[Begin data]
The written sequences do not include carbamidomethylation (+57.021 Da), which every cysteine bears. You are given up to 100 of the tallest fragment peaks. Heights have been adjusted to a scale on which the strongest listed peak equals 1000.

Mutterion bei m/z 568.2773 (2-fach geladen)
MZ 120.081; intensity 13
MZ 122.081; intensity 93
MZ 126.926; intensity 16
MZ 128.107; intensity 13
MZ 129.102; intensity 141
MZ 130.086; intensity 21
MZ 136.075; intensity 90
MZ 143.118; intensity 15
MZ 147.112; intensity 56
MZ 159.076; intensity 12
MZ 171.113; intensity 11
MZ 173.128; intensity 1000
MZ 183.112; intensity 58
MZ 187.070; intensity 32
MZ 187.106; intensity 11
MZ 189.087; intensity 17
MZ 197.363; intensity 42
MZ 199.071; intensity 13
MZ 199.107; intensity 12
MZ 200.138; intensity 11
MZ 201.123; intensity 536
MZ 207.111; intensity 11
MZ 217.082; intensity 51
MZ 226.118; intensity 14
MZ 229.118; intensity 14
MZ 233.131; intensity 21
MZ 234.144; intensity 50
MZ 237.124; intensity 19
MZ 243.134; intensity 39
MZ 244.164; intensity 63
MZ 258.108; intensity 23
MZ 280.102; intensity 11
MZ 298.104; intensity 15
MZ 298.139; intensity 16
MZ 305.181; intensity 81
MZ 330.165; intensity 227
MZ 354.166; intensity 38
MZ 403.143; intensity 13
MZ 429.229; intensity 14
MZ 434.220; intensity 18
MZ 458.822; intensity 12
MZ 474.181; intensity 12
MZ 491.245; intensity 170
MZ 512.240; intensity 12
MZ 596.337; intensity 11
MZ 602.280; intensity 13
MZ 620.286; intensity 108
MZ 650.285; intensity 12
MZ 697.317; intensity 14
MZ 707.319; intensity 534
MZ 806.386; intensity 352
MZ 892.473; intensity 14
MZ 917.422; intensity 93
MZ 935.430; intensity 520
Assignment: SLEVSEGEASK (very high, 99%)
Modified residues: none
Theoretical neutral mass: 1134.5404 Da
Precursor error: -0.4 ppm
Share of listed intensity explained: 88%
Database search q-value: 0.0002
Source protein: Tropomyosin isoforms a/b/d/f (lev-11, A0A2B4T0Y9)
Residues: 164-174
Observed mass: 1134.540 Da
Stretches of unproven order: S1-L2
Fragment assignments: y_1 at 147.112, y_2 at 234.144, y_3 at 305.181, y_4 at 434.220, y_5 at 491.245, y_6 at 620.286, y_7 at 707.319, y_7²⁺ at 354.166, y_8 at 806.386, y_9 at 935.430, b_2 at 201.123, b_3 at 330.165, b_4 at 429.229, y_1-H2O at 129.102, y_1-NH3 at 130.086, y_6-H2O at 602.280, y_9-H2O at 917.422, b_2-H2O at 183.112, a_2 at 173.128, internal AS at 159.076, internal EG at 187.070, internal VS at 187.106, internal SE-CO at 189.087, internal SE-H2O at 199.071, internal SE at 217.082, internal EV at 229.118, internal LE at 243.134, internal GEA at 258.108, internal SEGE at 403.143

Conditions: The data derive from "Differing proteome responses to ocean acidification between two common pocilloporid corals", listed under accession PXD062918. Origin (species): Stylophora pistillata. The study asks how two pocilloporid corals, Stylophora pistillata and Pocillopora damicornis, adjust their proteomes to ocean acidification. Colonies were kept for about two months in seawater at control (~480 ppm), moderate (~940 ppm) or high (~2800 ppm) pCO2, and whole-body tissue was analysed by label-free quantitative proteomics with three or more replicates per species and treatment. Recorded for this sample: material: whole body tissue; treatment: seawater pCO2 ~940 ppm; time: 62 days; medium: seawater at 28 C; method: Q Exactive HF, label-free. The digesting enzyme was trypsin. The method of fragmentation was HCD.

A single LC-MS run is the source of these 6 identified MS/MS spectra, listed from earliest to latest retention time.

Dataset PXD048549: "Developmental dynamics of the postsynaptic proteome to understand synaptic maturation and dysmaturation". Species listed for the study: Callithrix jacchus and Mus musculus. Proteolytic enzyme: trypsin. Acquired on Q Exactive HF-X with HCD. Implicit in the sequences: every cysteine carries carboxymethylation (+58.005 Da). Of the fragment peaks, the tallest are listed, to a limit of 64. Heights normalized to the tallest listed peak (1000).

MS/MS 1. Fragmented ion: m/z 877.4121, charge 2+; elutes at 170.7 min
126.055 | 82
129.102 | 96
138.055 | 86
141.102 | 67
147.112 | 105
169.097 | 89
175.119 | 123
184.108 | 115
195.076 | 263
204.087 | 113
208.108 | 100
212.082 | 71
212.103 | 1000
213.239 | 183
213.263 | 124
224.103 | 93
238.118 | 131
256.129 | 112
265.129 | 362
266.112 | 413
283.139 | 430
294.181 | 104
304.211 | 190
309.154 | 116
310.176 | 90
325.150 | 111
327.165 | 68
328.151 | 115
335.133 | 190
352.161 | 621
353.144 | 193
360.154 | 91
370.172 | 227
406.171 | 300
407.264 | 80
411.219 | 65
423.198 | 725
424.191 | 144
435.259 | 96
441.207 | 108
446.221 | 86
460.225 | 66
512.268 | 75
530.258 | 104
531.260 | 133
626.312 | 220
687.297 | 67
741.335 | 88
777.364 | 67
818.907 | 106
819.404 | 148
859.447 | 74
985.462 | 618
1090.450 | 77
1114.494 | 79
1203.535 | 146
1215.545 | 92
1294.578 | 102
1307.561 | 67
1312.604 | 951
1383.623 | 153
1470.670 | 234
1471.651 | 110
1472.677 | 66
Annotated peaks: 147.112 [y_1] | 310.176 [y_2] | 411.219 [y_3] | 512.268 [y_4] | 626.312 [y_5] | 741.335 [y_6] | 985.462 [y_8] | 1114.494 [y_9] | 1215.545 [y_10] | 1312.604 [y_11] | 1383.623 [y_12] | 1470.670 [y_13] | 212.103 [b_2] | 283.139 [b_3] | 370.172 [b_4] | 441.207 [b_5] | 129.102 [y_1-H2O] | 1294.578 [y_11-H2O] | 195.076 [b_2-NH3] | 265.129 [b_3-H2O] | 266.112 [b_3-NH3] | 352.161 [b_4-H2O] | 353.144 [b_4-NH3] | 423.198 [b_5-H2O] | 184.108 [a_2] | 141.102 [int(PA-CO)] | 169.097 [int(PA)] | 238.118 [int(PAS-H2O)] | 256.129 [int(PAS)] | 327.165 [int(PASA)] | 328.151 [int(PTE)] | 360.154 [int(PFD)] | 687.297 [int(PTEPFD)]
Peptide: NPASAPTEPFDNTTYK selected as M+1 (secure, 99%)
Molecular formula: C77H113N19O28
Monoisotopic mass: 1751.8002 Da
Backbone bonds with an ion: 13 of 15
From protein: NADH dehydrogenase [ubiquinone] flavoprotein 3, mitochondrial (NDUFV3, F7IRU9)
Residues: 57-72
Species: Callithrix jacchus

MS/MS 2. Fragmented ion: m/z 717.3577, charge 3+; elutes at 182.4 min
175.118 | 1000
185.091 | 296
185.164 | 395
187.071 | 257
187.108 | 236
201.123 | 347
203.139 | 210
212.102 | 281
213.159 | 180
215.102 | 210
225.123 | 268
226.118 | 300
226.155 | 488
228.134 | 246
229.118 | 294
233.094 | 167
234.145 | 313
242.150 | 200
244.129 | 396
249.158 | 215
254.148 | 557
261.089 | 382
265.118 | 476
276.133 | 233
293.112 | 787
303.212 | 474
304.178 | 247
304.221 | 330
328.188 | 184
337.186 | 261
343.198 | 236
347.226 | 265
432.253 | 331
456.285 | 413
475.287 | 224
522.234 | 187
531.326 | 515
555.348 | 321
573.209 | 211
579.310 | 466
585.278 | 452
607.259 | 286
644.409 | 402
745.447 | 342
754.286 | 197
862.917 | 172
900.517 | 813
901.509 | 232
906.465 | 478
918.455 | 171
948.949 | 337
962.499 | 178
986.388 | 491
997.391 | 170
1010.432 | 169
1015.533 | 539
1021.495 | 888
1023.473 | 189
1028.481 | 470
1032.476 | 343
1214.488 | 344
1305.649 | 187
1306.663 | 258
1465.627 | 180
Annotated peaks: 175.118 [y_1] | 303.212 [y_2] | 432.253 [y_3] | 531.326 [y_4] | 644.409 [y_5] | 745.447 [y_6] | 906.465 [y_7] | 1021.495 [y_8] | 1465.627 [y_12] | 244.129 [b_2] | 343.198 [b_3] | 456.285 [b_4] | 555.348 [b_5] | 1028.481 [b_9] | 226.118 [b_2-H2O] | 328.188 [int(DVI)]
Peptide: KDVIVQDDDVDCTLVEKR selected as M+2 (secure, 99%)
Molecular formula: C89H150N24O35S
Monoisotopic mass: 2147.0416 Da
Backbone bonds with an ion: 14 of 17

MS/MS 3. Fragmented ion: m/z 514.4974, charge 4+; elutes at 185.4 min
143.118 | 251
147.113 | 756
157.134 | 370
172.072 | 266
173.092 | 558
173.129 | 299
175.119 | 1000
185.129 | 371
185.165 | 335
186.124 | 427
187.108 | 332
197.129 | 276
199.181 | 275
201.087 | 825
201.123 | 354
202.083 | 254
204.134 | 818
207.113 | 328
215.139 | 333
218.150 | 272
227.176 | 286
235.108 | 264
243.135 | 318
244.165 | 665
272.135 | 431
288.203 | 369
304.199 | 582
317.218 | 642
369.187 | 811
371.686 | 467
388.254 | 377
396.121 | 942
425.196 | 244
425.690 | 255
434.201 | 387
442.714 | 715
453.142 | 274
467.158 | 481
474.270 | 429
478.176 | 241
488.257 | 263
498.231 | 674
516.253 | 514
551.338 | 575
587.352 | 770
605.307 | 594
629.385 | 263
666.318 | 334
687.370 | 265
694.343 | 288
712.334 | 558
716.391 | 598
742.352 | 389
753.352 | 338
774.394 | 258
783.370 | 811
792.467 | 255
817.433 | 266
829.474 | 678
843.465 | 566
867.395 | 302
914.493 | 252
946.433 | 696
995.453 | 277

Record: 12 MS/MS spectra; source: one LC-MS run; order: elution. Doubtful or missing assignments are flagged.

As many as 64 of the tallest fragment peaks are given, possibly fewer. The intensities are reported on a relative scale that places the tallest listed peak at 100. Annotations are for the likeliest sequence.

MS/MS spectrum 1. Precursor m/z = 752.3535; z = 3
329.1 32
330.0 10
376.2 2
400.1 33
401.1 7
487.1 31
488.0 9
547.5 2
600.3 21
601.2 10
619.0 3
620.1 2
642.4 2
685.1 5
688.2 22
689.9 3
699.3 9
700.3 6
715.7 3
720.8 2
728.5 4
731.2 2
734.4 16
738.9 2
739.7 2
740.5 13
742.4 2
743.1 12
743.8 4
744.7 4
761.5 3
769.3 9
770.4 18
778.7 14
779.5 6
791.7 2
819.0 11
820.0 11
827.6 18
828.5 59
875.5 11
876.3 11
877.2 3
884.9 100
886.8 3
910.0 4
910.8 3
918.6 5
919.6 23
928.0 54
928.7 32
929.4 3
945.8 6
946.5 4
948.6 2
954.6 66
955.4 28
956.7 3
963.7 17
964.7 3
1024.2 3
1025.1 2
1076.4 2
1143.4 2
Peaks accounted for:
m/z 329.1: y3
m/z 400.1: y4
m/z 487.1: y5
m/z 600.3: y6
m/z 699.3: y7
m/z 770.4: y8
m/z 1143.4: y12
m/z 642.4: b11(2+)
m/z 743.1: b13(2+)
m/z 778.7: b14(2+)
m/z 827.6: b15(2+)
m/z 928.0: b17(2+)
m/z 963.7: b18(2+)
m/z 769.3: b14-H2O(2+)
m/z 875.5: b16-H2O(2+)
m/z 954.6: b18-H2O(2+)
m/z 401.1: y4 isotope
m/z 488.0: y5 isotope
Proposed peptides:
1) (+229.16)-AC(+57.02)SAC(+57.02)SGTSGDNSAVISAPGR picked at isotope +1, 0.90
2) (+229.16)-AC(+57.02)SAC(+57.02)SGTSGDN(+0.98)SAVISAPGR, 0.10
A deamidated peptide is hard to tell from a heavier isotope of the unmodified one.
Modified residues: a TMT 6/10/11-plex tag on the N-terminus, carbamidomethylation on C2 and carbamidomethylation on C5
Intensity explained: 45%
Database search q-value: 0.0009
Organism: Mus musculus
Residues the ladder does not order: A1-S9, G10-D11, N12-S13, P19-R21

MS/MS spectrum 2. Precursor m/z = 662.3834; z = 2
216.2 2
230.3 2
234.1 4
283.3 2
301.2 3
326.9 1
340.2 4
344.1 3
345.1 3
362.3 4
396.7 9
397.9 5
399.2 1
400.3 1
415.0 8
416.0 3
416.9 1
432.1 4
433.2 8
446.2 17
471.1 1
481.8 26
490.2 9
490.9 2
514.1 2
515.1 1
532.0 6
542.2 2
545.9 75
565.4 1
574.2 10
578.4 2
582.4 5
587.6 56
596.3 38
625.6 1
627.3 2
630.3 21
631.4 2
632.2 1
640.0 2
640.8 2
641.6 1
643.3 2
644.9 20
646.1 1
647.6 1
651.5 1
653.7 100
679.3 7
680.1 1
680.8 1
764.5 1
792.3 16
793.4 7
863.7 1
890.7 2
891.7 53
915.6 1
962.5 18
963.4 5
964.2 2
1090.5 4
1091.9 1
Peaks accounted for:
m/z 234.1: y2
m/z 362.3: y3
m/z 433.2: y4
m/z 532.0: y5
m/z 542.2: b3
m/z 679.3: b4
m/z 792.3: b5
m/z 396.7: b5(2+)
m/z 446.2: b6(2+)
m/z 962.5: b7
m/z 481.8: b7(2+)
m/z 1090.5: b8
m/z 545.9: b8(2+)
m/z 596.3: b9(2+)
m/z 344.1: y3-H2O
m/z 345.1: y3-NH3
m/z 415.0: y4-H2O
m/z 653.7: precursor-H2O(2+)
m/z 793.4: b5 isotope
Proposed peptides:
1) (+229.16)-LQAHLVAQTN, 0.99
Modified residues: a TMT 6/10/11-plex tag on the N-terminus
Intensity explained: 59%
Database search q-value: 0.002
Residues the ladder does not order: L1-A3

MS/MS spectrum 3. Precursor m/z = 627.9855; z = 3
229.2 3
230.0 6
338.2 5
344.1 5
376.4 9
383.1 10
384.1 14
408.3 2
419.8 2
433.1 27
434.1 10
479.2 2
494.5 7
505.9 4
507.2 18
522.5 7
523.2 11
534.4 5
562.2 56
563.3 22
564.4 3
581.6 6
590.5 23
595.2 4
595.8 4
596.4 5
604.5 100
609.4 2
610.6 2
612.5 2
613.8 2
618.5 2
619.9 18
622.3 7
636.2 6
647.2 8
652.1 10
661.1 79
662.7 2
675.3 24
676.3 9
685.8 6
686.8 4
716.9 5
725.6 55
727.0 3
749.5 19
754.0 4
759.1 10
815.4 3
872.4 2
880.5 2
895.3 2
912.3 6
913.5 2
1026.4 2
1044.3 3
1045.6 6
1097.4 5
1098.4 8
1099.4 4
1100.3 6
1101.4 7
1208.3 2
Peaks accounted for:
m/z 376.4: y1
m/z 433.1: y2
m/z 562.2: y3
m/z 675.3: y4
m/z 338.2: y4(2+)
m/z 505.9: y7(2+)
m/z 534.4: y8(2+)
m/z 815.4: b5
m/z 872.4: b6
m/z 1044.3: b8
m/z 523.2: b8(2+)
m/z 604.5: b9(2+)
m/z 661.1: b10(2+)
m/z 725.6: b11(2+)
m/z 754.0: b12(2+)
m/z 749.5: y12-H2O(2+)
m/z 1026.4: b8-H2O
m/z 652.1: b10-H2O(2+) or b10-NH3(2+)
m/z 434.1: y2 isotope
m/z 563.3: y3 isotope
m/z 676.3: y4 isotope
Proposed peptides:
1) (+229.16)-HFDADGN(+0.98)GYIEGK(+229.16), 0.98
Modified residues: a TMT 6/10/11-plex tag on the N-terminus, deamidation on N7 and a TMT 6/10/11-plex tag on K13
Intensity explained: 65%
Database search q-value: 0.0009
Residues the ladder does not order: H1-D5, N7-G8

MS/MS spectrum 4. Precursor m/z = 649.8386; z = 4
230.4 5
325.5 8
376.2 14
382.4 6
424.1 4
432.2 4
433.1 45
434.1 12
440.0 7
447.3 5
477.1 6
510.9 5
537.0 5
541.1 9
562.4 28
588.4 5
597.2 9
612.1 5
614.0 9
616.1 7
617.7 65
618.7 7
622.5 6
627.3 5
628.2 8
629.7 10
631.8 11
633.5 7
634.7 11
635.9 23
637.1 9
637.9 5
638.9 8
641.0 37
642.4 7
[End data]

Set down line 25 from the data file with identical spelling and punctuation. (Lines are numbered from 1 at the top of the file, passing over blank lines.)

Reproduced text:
MZ 217.082; intensity 51